Thursday, 18 February 2016

Update 3: A Year of Reading the Med

I've created a new category "Reading the Med" if you would like to find the earlier updates and beginning of this project.  Update 3 includes two fantastic finds and a confession.

LIBYA:  In the Country of Men by Hisham Matar ****
A first novel, nominated for the 2006 Man Booker prize and winner of the 2007 Royal Society of Literature Ondaatje prize.  This haunting story is one that will stay with me for a long time.  We see 1979 revolutionary Libya through the eyes of a 9-year old boy, whose father is taken away and tortured for subversive activities. Initially I dreaded reading this book, as I supposed it would be fairly predictable, bitter and sentimental.  But instead of focusing on the plight of the dissidents of the revolution, Matar tells the story of the family and friends caught in the cross-fire, where loyalties are tested and broken, cowardice is defined and redefined, and, because several of the main characters don’t act the way we want them to, the reader is forced to question how he/she would respond under the same pressures. As endearing as our boy narrator is, he is far from the noble stoic hero we want, manipulated by the regime and a victim of his own innocence, frustrations, and prejudices.  Several scenes are so chilling that I was not able to read more than a few pages at a time, but the often light-hearted recollections of childhood – even this childhood –  save the novel from becoming too dark. The writing is beautiful with strong sense-of-place and richly-defined characters.  The plot is well paced and the novel never bogs down in heavy-handed reflection.  Highly recommended.

TURKEY: The Bastard of Istanbul by Elif Shafak ***1/2
Foreword: I am a huge fan of Turkish literature.  You may have expected me to review the works of Nobel prize-winning Orham Pamuk (whom I ADORE) or one of my all-time favourites, The Time Regulation Institute by Ahmed Hamdi Tanpinar, or even Birds without Wings by Louis de Bernieres, not a Turkish author but author of an exceptional novel about the heartbreaking birth of the Turkish nation.  A few months ago, I was watching a (fantastic) tv show called “The Europe of Writers” where the featured country was Turkey.  Pamuk was featured, but I was also introduced to Sema Kaygusuz (whom I have yet to read) and Elif Shafak, Turkey’s most widely-read author and a fascinating character in her own right.  For Christmas, some good friends offered me Shafak’s The Bastard of Istanbul.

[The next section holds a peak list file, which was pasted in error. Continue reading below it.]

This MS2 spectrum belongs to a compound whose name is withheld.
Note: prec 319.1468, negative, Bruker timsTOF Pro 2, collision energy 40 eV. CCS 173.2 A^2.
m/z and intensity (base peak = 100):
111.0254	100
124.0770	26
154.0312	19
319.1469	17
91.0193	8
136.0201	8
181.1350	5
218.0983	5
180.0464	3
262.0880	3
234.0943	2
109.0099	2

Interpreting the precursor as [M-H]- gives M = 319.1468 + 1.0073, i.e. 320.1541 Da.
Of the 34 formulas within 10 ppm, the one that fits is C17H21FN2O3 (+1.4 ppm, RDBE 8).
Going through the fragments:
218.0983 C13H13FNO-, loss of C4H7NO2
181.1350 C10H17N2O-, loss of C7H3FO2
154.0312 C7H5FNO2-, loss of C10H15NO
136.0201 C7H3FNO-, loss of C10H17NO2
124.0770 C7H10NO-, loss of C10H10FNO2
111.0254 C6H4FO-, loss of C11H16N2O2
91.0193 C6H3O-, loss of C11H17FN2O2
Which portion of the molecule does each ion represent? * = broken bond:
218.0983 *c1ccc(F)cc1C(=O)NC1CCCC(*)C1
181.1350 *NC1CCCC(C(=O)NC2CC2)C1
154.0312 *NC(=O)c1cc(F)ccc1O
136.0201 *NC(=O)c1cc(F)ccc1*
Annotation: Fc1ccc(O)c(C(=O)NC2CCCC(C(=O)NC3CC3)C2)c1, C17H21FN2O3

In 2006, this book earned its best-selling author a condemnation by the Turkish authorities for insulting the national identity, carrying with it a 3-year prison sentence. She was eventually acquitted. The Bastard of Istanbul addresses the delicate issue of the contested Armenian genocide and does a brilliant job of presenting the complexity of history and its interpretation by its victims’ descendents almost 100 years later. The story revolves around the friendship of two young women, one Armenian-American and the other Turk, who together walk the razor’s edge between amnesia and debilitating memory to try to understand how to (if possible) erase the past and move forward from the atrocities of their shared history.  In the midst of this deliberation, the author presents us with a metaphor for the Armenian-Turkish rift in the form of dark and unspeakable family secrets.  Initially a bit annoyed by this tactic, I agreed to go along with it to see how the metaphor played out, hoping it would provide some insight into the author’s thoughts on the Turkish dilemma.  I’m very glad I did.  At first, the response left me perplexed, and that has made me appreciate the book all the more. With reflection, the parallels offered by the author become clearer: heinous crimes committed by youth and the moral obligation to punish those crimes at the expense of spoiling a glorious past and destroying a whole family. To try to move forward building ever higher on an artificial foundation can only lead to disaster and collapse.  Clearer, but not yet clear.  What good is punishment without public recognition of wrong-doing?  Is assisted suicide still suicide? This is a tale that gives the reader a lot to think about after the last page has been consumed (after which you will certainly go back and re-read some critical passages to make sure you really understood what just happened…). This is a historical fiction novel that is essential reading to understand the beginnings of an impasse that still plagues us today.  As an added bonus, it is a joy to read, and, strangely, hysterically funny in parts.    

And a CONFESSION:  I have been cheating on the Mediterranean with other non-Mediterranean countries.  It just happened.  But I’d be lying if I said that it was meaningless or that it won’t happen again.

MEXICO: Juan Rulfo’s Pedro Paramo (***)

SOUTH AFRICA:  J.M. Coetzee’s Waiting for the Barbarians (****)  

FINLAND: I have just started Arto Paasilinna’s “Le Cantique de l’Apocalypse Joyeuse” with the english title, “The Best Village in the World.”


Ellen @ The Cynical Sailor said...

More great things to add to my very long would like to read list :-) I'm particularly intrigued by The Bastard of Instanbul. I don't think I've ever read any Turkish literature. Cheers - Ellen